It's not clear what the new parliament will do when it takes over in a few weeks. Some believe that conservatives will again try to crack down on social freedoms, and others believe this is impossible.

"Nobody can stop these freedoms," said Ataollah Mohajerani, the former culture minister under Khatami. "Freedom is like a genie in a bottle. Once you open it, it's hard to put back in."

If the country does not continue with reform, some clerics worry about the future of Islam in Iran. They say Iran is still religious, but they fear that the Islamic Republic and its vision of religion might be hurting Islam.

"If our prophet said something like what these people say--the supreme leader and his men--why would people continue to be Muslims?" asked Kadivar, an ally of Montazeri's. "No one would follow him."

Shortly after the election, Kadivar attracted 1,000 people for a speech at a Tehran community center. For three hours, he lectured in his quiet voice, laying out 10 ways to identify an unjust government, starting with lack of tolerance for peaceful opposition and ending with unfair distribution of wealth. He never mentioned Iran. But the implication was clear.

Throughout the speech, people listened quietly and took notes. One of Montazeri's grandsons, Meisam Hashemi, sat near the front, next to Kadivar's son.

When he was born, Hashemi was given the name "Down with the shah," which was changed after the shah was deposed. He is now 25, the same age as the Islamic Republic. He is a religious man, but he believes religion has no place in his government. Hashemi is no revolutionary. He understands the value of moving slowly.

Montazeri wants Hashemi and his other grandsons to become clerics, like all three of his sons. "After all, it is not bad to be a clergyman," Montazeri said, talking about all he has done for Islam and for people in Iran, all that the clergy can contribute to the world.

But Hashemi gives the same answer as Montazeri's 12 other grandsons: No.

Hashemi wants to do something with his life that could really make a difference for his family. He wants to be a criminal lawyer.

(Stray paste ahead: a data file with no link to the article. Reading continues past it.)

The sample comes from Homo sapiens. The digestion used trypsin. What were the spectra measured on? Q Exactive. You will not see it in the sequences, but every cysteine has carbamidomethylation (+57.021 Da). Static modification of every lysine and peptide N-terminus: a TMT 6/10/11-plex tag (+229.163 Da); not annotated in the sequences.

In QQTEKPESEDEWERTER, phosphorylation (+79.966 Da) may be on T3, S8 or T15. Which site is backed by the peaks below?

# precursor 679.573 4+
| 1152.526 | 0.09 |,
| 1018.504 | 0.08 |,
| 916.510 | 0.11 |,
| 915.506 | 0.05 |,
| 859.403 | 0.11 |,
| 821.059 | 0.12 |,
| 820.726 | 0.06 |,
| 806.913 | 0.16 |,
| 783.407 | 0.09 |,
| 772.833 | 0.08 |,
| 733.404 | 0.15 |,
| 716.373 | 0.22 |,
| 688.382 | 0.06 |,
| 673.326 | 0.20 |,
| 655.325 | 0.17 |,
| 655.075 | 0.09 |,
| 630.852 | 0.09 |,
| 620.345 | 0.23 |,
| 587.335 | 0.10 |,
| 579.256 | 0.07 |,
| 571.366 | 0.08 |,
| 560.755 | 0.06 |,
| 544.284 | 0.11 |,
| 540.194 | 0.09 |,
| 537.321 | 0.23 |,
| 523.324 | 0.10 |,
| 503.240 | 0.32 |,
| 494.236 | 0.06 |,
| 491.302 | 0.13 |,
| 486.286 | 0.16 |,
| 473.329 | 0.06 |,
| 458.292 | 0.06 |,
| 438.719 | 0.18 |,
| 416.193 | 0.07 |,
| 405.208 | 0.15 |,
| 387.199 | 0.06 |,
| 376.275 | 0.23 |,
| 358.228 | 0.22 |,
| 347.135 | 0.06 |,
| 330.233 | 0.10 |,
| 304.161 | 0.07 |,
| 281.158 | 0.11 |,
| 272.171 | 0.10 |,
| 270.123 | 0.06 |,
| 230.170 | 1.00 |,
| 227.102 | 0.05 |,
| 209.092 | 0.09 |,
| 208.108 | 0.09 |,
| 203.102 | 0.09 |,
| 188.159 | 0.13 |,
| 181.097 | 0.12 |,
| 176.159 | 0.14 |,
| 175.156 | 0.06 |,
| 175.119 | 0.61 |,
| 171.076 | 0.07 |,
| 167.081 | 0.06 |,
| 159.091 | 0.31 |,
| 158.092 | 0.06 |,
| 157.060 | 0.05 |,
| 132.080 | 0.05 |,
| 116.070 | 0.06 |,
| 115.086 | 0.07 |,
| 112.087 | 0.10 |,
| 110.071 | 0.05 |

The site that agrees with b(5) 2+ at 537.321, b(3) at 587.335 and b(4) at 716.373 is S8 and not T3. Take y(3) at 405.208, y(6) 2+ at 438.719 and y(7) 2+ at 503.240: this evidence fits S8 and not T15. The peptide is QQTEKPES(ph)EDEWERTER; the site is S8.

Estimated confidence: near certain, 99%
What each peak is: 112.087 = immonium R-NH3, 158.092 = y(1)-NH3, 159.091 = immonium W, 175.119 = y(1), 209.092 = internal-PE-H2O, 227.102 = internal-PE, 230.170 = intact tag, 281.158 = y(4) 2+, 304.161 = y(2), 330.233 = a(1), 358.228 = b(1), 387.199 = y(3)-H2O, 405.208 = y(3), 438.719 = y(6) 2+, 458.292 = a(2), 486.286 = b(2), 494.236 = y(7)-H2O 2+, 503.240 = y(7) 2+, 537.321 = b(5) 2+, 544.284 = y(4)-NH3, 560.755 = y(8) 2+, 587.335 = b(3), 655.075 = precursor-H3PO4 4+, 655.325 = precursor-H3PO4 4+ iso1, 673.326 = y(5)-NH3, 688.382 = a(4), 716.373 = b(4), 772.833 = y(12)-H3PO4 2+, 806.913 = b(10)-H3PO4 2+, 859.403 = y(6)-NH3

- - -

The world's largest Shiite population

Iran is predominantly Shiite Muslim, a form of Islam that differs slightly from the more prevalent Sunni Islam. About 10 to 20 percent of Muslims worldwide are Shiite.


Origin of the split: After Prophet Muhammad's death in 632, a disagreement arose over who should succeed him as leader of Islam. Two main factions emerged, creating a rift that remains almost 14 centuries later.

- Shiites believe that Muhammad's cousin and son-in-law, Ali, was his rightful successor, and that Ali's descendants are the true leaders of Islam.

- Sunnis believe that Muhammad's most pious companions were his rightful successors, and that the leaders of Islam may be chosen by consensus.


- Shiite clerics generally have more authority among their followers than Sunni clerics do among theirs.

- Most Shiites reject the idea of predestination (that God has decided who is saved and who is damned), which Sunnis accept.

- Shiites allow temporary marriages and use different inheritance laws.


Population: 68.3 million (2003 est.)

Government type: Islamic republic

Literacy rate: 79 percent

Industries: Petroleum, textiles, construction materials, food processing

Poverty rate: 40 percent (2002)

Per capita GDP: $1,686 (2002)

Sources: CIA World Factbook, U.S. State Department, University of Texas Library

Online, Council on Foreign Relations, World Book Encyclopedia,

Chicago Tribune,1,5525446.story?coll=chi-news-hed
22 posted on 05/02/2004 9:47:28 AM PDT by DoctorZIn (Until they are Free, "We shall all be Iranians!")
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To: DoctorZIn
Iran Denies Troops Running Secret A-Bomb Project

May 02, 2004
ABC News

TEHRAN -- Hard-line troops are not running a secret nuclear weapons program, Iran said Sunday, rejecting the latest accusations from a prominent exiled opposition group.

The group last week said a special Revolutionary Guard unit was running a secret atomic weapons program parallel to the civil program declared by Iran's Atomic Energy Organization.

When asked about this accusation from the National Council of Resistance of Iran (NCRI), Foreign Ministry spokesman Hamid Reza Asefi told reporters: "The group resorts to any deceitful remark to guarantee its survival."

The NCRI is the political arm of the People's Mujahideen Organization seeking to topple the Iranian government. The Mujahideen is listed as a "terrorist organization" by the United States and the European Union.

The NCRI has made similar revelations in the past about Iran's nuclear facilities, which have later been confirmed by the U.N. nuclear watchdog, the International Atomic Energy Agency (IAEA).

Washington accuses Iran of using its atomic program as a smokescreen for building a bomb and insists the Iranian military is intimately involved in Tehran's nuclear activities.

Tehran says its nuclear scientists are committed to the peaceful generation of electricity.

The Revolutionary Guards were set up after the 1979 Islamic revolution as a force dedicated to protecting revolutionary values. They work in parallel with the regular army and their head is appointed directly by Supreme Leader Ayatollah Ali Khamenei.

NCRI also said the guards, devoted to safeguarding the values of the 1979 Islamic revolution, were supervising some 400 atomic experts to prevent further leaks of sensitive nuclear information.